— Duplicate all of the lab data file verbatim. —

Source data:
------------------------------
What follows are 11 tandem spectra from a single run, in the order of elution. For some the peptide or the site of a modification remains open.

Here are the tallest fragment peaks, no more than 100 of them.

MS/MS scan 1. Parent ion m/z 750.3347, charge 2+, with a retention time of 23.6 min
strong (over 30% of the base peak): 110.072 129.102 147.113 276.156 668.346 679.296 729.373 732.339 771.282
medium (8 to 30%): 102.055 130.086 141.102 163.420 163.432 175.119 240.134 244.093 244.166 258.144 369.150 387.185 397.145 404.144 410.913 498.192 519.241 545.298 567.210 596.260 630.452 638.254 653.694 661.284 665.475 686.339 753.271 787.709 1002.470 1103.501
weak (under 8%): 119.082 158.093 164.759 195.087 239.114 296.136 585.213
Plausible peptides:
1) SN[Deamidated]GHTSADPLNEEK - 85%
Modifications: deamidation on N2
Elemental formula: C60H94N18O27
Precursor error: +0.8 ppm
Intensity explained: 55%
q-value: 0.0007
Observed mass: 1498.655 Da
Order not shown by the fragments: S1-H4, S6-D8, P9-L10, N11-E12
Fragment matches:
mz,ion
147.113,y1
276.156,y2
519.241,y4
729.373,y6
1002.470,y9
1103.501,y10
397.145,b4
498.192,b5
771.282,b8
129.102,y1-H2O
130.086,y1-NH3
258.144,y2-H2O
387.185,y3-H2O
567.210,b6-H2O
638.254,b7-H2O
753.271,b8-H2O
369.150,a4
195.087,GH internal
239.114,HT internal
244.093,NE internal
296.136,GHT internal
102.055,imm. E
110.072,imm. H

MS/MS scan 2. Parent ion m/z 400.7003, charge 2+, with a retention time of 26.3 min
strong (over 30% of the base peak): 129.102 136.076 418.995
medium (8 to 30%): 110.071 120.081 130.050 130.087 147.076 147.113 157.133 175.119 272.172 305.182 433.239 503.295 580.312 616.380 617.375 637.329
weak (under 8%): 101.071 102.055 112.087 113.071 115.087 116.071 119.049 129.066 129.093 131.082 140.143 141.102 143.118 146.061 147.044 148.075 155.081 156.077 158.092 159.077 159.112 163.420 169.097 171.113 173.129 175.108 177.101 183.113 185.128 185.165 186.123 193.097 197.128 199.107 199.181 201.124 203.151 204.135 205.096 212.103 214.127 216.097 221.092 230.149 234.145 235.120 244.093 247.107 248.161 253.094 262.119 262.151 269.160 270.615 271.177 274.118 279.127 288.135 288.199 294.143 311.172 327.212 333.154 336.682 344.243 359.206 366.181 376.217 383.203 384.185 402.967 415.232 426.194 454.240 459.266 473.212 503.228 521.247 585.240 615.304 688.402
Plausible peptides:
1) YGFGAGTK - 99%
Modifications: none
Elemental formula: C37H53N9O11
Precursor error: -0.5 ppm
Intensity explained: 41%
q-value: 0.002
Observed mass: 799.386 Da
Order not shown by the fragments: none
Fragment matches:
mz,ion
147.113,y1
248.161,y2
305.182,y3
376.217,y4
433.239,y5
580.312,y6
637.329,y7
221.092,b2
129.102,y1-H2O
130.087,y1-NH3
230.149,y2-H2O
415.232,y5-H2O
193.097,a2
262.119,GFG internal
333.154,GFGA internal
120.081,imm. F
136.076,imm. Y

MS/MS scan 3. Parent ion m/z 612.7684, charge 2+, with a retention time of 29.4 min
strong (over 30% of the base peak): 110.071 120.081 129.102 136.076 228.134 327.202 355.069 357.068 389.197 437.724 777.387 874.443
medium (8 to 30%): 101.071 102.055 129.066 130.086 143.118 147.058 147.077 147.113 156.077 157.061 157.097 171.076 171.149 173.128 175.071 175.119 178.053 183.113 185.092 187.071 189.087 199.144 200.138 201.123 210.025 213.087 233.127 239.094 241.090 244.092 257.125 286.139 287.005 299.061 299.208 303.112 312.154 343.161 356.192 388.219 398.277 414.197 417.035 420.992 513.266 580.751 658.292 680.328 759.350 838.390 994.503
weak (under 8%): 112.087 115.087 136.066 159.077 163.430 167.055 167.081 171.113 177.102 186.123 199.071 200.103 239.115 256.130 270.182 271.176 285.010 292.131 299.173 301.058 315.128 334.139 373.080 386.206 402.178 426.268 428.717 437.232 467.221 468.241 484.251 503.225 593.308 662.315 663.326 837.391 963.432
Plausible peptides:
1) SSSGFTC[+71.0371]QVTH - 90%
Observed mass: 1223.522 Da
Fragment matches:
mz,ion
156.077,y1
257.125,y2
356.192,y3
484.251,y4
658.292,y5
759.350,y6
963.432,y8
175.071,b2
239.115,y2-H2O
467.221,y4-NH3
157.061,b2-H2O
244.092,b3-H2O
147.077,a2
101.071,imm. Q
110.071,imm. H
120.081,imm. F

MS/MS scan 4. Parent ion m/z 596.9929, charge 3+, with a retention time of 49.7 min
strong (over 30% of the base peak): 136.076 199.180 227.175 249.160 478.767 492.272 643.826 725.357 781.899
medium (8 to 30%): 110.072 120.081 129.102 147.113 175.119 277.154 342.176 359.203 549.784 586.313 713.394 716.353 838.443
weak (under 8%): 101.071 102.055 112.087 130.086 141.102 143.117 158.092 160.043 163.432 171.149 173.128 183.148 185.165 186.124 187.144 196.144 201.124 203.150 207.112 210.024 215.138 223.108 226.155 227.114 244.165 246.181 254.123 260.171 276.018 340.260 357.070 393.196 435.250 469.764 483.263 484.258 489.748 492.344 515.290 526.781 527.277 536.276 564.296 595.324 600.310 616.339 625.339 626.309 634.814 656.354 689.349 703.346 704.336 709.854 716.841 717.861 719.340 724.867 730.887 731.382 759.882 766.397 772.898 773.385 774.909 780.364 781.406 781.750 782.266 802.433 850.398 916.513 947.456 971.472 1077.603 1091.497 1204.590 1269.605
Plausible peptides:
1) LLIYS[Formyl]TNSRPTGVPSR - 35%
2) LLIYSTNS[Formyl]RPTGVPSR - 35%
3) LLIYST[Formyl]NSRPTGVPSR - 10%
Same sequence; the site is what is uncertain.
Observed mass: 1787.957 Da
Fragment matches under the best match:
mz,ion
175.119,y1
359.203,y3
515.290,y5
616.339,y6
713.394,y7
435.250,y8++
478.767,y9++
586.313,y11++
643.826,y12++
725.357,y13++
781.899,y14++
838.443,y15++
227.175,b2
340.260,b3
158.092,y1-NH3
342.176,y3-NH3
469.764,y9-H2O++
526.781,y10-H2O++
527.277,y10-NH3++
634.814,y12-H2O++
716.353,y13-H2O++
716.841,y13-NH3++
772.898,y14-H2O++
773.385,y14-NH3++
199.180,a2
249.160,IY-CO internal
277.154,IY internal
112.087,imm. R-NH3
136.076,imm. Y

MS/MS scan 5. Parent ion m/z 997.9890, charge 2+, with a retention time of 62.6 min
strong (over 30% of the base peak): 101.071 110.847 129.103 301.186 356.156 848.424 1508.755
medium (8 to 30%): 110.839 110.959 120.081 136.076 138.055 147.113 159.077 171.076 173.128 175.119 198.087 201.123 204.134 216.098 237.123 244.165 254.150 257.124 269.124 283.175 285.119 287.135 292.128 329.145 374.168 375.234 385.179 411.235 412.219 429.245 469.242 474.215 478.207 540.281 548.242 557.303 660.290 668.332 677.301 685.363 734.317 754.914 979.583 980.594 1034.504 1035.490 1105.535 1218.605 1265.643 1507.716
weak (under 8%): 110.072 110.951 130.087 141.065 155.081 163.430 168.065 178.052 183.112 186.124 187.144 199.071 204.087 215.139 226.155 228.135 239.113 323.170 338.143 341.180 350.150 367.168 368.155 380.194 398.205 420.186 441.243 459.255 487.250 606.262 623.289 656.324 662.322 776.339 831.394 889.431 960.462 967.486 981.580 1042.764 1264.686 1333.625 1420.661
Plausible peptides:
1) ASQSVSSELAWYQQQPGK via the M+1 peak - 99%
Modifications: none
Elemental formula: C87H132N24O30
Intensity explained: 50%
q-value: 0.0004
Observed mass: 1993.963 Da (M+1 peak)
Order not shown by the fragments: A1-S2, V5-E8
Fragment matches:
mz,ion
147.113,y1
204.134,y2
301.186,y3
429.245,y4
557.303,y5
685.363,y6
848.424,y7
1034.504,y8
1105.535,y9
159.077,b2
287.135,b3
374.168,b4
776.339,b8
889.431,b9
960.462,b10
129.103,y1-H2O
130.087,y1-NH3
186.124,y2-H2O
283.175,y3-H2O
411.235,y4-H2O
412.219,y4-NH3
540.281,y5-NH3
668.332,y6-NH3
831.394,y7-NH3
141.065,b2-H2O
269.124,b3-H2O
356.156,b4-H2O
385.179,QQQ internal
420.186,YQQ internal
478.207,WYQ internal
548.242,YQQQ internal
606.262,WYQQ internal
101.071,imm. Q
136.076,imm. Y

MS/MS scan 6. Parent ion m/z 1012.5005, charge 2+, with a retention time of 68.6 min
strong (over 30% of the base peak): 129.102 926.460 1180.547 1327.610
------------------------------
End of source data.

What follows are 11 tandem spectra from a single run, in the order of elution. For some the peptide or the site of a modification remains open.

Here are the tallest fragment peaks, no more than 100 of them.

MS/MS scan 1. Parent ion m/z 750.3347, charge 2+, with a retention time of 23.6 min
strong (over 30% of the base peak): 110.072 129.102 147.113 276.156 668.346 679.296 729.373 732.339 771.282
medium (8 to 30%): 102.055 130.086 141.102 163.420 163.432 175.119 240.134 244.093 244.166 258.144 369.150 387.185 397.145 404.144 410.913 498.192 519.241 545.298 567.210 596.260 630.452 638.254 653.694 661.284 665.475 686.339 753.271 787.709 1002.470 1103.501
weak (under 8%): 119.082 158.093 164.759 195.087 239.114 296.136 585.213
Plausible peptides:
1) SN[Deamidated]GHTSADPLNEEK - 85%
Modifications: deamidation on N2
Elemental formula: C60H94N18O27
Precursor error: +0.8 ppm
Intensity explained: 55%
q-value: 0.0007
Observed mass: 1498.655 Da
Order not shown by the fragments: S1-H4, S6-D8, P9-L10, N11-E12
Fragment matches:
mz,ion
147.113,y1
276.156,y2
519.241,y4
729.373,y6
1002.470,y9
1103.501,y10
397.145,b4
498.192,b5
771.282,b8
129.102,y1-H2O
130.086,y1-NH3
258.144,y2-H2O
387.185,y3-H2O
567.210,b6-H2O
638.254,b7-H2O
753.271,b8-H2O
369.150,a4
195.087,GH internal
239.114,HT internal
244.093,NE internal
296.136,GHT internal
102.055,imm. E
110.072,imm. H

MS/MS scan 2. Parent ion m/z 400.7003, charge 2+, with a retention time of 26.3 min
strong (over 30% of the base peak): 129.102 136.076 418.995
medium (8 to 30%): 110.071 120.081 130.050 130.087 147.076 147.113 157.133 175.119 272.172 305.182 433.239 503.295 580.312 616.380 617.375 637.329
weak (under 8%): 101.071 102.055 112.087 113.071 115.087 116.071 119.049 129.066 129.093 131.082 140.143 141.102 143.118 146.061 147.044 148.075 155.081 156.077 158.092 159.077 159.112 163.420 169.097 171.113 173.129 175.108 177.101 183.113 185.128 185.165 186.123 193.097 197.128 199.107 199.181 201.124 203.151 204.135 205.096 212.103 214.127 216.097 221.092 230.149 234.145 235.120 244.093 247.107 248.161 253.094 262.119 262.151 269.160 270.615 271.177 274.118 279.127 288.135 288.199 294.143 311.172 327.212 333.154 336.682 344.243 359.206 366.181 376.217 383.203 384.185 402.967 415.232 426.194 454.240 459.266 473.212 503.228 521.247 585.240 615.304 688.402
Plausible peptides:
1) YGFGAGTK - 99%
Modifications: none
Elemental formula: C37H53N9O11
Precursor error: -0.5 ppm
Intensity explained: 41%
q-value: 0.002
Observed mass: 799.386 Da
Order not shown by the fragments: none
Fragment matches:
mz,ion
147.113,y1
248.161,y2
305.182,y3
376.217,y4
433.239,y5
580.312,y6
637.329,y7
221.092,b2
129.102,y1-H2O
130.087,y1-NH3
230.149,y2-H2O
415.232,y5-H2O
193.097,a2
262.119,GFG internal
333.154,GFGA internal
120.081,imm. F
136.076,imm. Y

MS/MS scan 3. Parent ion m/z 612.7684, charge 2+, with a retention time of 29.4 min
strong (over 30% of the base peak): 110.071 120.081 129.102 136.076 228.134 327.202 355.069 357.068 389.197 437.724 777.387 874.443
medium (8 to 30%): 101.071 102.055 129.066 130.086 143.118 147.058 147.077 147.113 156.077 157.061 157.097 171.076 171.149 173.128 175.071 175.119 178.053 183.113 185.092 187.071 189.087 199.144 200.138 201.123 210.025 213.087 233.127 239.094 241.090 244.092 257.125 286.139 287.005 299.061 299.208 303.112 312.154 343.161 356.192 388.219 398.277 414.197 417.035 420.992 513.266 580.751 658.292 680.328 759.350 838.390 994.503
weak (under 8%): 112.087 115.087 136.066 159.077 163.430 167.055 167.081 171.113 177.102 186.123 199.071 200.103 239.115 256.130 270.182 271.176 285.010 292.131 299.173 301.058 315.128 334.139 373.080 386.206 402.178 426.268 428.717 437.232 467.221 468.241 484.251 503.225 593.308 662.315 663.326 837.391 963.432
Plausible peptides:
1) SSSGFTC[+71.0371]QVTH - 90%
Observed mass: 1223.522 Da
Fragment matches:
mz,ion
156.077,y1
257.125,y2
356.192,y3
484.251,y4
658.292,y5
759.350,y6
963.432,y8
175.071,b2
239.115,y2-H2O
467.221,y4-NH3
157.061,b2-H2O
244.092,b3-H2O
147.077,a2
101.071,imm. Q
110.071,imm. H
120.081,imm. F

MS/MS scan 4. Parent ion m/z 596.9929, charge 3+, with a retention time of 49.7 min
strong (over 30% of the base peak): 136.076 199.180 227.175 249.160 478.767 492.272 643.826 725.357 781.899
medium (8 to 30%): 110.072 120.081 129.102 147.113 175.119 277.154 342.176 359.203 549.784 586.313 713.394 716.353 838.443
weak (under 8%): 101.071 102.055 112.087 130.086 141.102 143.117 158.092 160.043 163.432 171.149 173.128 183.148 185.165 186.124 187.144 196.144 201.124 203.150 207.112 210.024 215.138 223.108 226.155 227.114 244.165 246.181 254.123 260.171 276.018 340.260 357.070 393.196 435.250 469.764 483.263 484.258 489.748 492.344 515.290 526.781 527.277 536.276 564.296 595.324 600.310 616.339 625.339 626.309 634.814 656.354 689.349 703.346 704.336 709.854 716.841 717.861 719.340 724.867 730.887 731.382 759.882 766.397 772.898 773.385 774.909 780.364 781.406 781.750 782.266 802.433 850.398 916.513 947.456 971.472 1077.603 1091.497 1204.590 1269.605
Plausible peptides:
1) LLIYS[Formyl]TNSRPTGVPSR - 35%
2) LLIYSTNS[Formyl]RPTGVPSR - 35%
3) LLIYST[Formyl]NSRPTGVPSR - 10%
Same sequence; the site is what is uncertain.
Observed mass: 1787.957 Da
Fragment matches under the best match:
mz,ion
175.119,y1
359.203,y3
515.290,y5
616.339,y6
713.394,y7
435.250,y8++
478.767,y9++
586.313,y11++
643.826,y12++
725.357,y13++
781.899,y14++
838.443,y15++
227.175,b2
340.260,b3
158.092,y1-NH3
342.176,y3-NH3
469.764,y9-H2O++
526.781,y10-H2O++
527.277,y10-NH3++
634.814,y12-H2O++
716.353,y13-H2O++
716.841,y13-NH3++
772.898,y14-H2O++
773.385,y14-NH3++
199.180,a2
249.160,IY-CO internal
277.154,IY internal
112.087,imm. R-NH3
136.076,imm. Y

MS/MS scan 5. Parent ion m/z 997.9890, charge 2+, with a retention time of 62.6 min
strong (over 30% of the base peak): 101.071 110.847 129.103 301.186 356.156 848.424 1508.755
medium (8 to 30%): 110.839 110.959 120.081 136.076 138.055 147.113 159.077 171.076 173.128 175.119 198.087 201.123 204.134 216.098 237.123 244.165 254.150 257.124 269.124 283.175 285.119 287.135 292.128 329.145 374.168 375.234 385.179 411.235 412.219 429.245 469.242 474.215 478.207 540.281 548.242 557.303 660.290 668.332 677.301 685.363 734.317 754.914 979.583 980.594 1034.504 1035.490 1105.535 1218.605 1265.643 1507.716
weak (under 8%): 110.072 110.951 130.087 141.065 155.081 163.430 168.065 178.052 183.112 186.124 187.144 199.071 204.087 215.139 226.155 228.135 239.113 323.170 338.143 341.180 350.150 367.168 368.155 380.194 398.205 420.186 441.243 459.255 487.250 606.262 623.289 656.324 662.322 776.339 831.394 889.431 960.462 967.486 981.580 1042.764 1264.686 1333.625 1420.661
Plausible peptides:
1) ASQSVSSELAWYQQQPGK via the M+1 peak - 99%
Modifications: none
Elemental formula: C87H132N24O30
Intensity explained: 50%
q-value: 0.0004
Observed mass: 1993.963 Da (M+1 peak)
Order not shown by the fragments: A1-S2, V5-E8
Fragment matches:
mz,ion
147.113,y1
204.134,y2
301.186,y3
429.245,y4
557.303,y5
685.363,y6
848.424,y7
1034.504,y8
1105.535,y9
159.077,b2
287.135,b3
374.168,b4
776.339,b8
889.431,b9
960.462,b10
129.103,y1-H2O
130.087,y1-NH3
186.124,y2-H2O
283.175,y3-H2O
411.235,y4-H2O
412.219,y4-NH3
540.281,y5-NH3
668.332,y6-NH3
831.394,y7-NH3
141.065,b2-H2O
269.124,b3-H2O
356.156,b4-H2O
385.179,QQQ internal
420.186,YQQ internal
478.207,WYQ internal
548.242,YQQQ internal
606.262,WYQQ internal
101.071,imm. Q
136.076,imm. Y

MS/MS scan 6. Parent ion m/z 1012.5005, charge 2+, with a retention time of 68.6 min
strong (over 30% of the base peak): 129.102 926.460 1180.547 1327.610